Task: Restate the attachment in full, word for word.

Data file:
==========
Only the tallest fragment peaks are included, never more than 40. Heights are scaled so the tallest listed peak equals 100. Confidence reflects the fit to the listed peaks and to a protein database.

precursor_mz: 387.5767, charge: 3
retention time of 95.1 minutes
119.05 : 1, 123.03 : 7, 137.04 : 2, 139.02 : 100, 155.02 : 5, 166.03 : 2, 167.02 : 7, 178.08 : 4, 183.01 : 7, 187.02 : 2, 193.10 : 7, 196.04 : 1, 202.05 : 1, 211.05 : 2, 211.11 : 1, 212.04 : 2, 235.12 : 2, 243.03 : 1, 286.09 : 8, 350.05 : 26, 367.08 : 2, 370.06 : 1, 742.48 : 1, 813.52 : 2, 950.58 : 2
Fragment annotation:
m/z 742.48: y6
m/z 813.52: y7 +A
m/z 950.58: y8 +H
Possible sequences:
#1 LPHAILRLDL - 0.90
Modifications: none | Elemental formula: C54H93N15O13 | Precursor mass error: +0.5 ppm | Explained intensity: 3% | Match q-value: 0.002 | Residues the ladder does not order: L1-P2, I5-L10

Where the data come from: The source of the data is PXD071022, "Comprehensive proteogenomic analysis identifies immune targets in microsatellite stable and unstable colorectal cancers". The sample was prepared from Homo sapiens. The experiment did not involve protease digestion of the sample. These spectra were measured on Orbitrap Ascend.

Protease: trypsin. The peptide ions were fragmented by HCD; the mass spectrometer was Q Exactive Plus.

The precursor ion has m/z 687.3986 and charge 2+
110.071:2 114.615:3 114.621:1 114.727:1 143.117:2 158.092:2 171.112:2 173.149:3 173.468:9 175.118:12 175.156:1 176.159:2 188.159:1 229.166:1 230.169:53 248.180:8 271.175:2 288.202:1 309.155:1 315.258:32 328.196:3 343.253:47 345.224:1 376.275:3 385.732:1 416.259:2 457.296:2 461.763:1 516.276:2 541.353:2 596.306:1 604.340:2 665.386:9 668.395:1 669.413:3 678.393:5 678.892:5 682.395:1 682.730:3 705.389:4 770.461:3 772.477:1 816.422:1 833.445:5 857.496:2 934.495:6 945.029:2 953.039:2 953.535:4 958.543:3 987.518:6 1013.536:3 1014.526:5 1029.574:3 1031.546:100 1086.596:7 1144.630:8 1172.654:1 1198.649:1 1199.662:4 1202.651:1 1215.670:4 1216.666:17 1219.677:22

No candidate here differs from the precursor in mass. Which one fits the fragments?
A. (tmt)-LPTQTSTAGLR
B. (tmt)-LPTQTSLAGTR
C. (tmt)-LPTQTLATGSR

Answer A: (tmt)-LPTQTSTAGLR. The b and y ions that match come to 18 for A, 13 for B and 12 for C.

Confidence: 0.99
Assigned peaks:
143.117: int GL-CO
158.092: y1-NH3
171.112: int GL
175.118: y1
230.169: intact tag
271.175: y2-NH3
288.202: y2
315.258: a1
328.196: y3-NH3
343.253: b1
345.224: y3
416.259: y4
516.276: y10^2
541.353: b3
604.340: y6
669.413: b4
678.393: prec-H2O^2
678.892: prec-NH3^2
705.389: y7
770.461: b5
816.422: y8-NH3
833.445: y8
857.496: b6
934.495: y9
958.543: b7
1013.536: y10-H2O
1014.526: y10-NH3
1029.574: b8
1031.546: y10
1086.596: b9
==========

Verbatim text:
Only the tallest fragment peaks are included, never more than 40. Heights are scaled so the tallest listed peak equals 100. Confidence reflects the fit to the listed peaks and to a protein database.

precursor_mz: 387.5767, charge: 3
retention time of 95.1 minutes
119.05 : 1, 123.03 : 7, 137.04 : 2, 139.02 : 100, 155.02 : 5, 166.03 : 2, 167.02 : 7, 178.08 : 4, 183.01 : 7, 187.02 : 2, 193.10 : 7, 196.04 : 1, 202.05 : 1, 211.05 : 2, 211.11 : 1, 212.04 : 2, 235.12 : 2, 243.03 : 1, 286.09 : 8, 350.05 : 26, 367.08 : 2, 370.06 : 1, 742.48 : 1, 813.52 : 2, 950.58 : 2
Fragment annotation:
m/z 742.48: y6
m/z 813.52: y7 +A
m/z 950.58: y8 +H
Possible sequences:
#1 LPHAILRLDL - 0.90
Modifications: none | Elemental formula: C54H93N15O13 | Precursor mass error: +0.5 ppm | Explained intensity: 3% | Match q-value: 0.002 | Residues the ladder does not order: L1-P2, I5-L10

Where the data come from: The source of the data is PXD071022, "Comprehensive proteogenomic analysis identifies immune targets in microsatellite stable and unstable colorectal cancers". The sample was prepared from Homo sapiens. The experiment did not involve protease digestion of the sample. These spectra were measured on Orbitrap Ascend.

Protease: trypsin. The peptide ions were fragmented by HCD; the mass spectrometer was Q Exactive Plus.

The precursor ion has m/z 687.3986 and charge 2+
110.071:2 114.615:3 114.621:1 114.727:1 143.117:2 158.092:2 171.112:2 173.149:3 173.468:9 175.118:12 175.156:1 176.159:2 188.159:1 229.166:1 230.169:53 248.180:8 271.175:2 288.202:1 309.155:1 315.258:32 328.196:3 343.253:47 345.224:1 376.275:3 385.732:1 416.259:2 457.296:2 461.763:1 516.276:2 541.353:2 596.306:1 604.340:2 665.386:9 668.395:1 669.413:3 678.393:5 678.892:5 682.395:1 682.730:3 705.389:4 770.461:3 772.477:1 816.422:1 833.445:5 857.496:2 934.495:6 945.029:2 953.039:2 953.535:4 958.543:3 987.518:6 1013.536:3 1014.526:5 1029.574:3 1031.546:100 1086.596:7 1144.630:8 1172.654:1 1198.649:1 1199.662:4 1202.651:1 1215.670:4 1216.666:17 1219.677:22

No candidate here differs from the precursor in mass. Which one fits the fragments?
A. (tmt)-LPTQTSTAGLR
B. (tmt)-LPTQTSLAGTR
C. (tmt)-LPTQTLATGSR

Answer A: (tmt)-LPTQTSTAGLR. The b and y ions that match come to 18 for A, 13 for B and 12 for C.

Confidence: 0.99
Assigned peaks:
143.117: int GL-CO
158.092: y1-NH3
171.112: int GL
175.118: y1
230.169: intact tag
271.175: y2-NH3
288.202: y2
315.258: a1
328.196: y3-NH3
343.253: b1
345.224: y3
416.259: y4
516.276: y10^2
541.353: b3
604.340: y6
669.413: b4
678.393: prec-H2O^2
678.892: prec-NH3^2
705.389: y7
770.461: b5
816.422: y8-NH3
833.445: y8
857.496: b6
934.495: y9
958.543: b7
1013.536: y10-H2O
1014.526: y10-NH3
1029.574: b8
1031.546: y10
1086.596: b9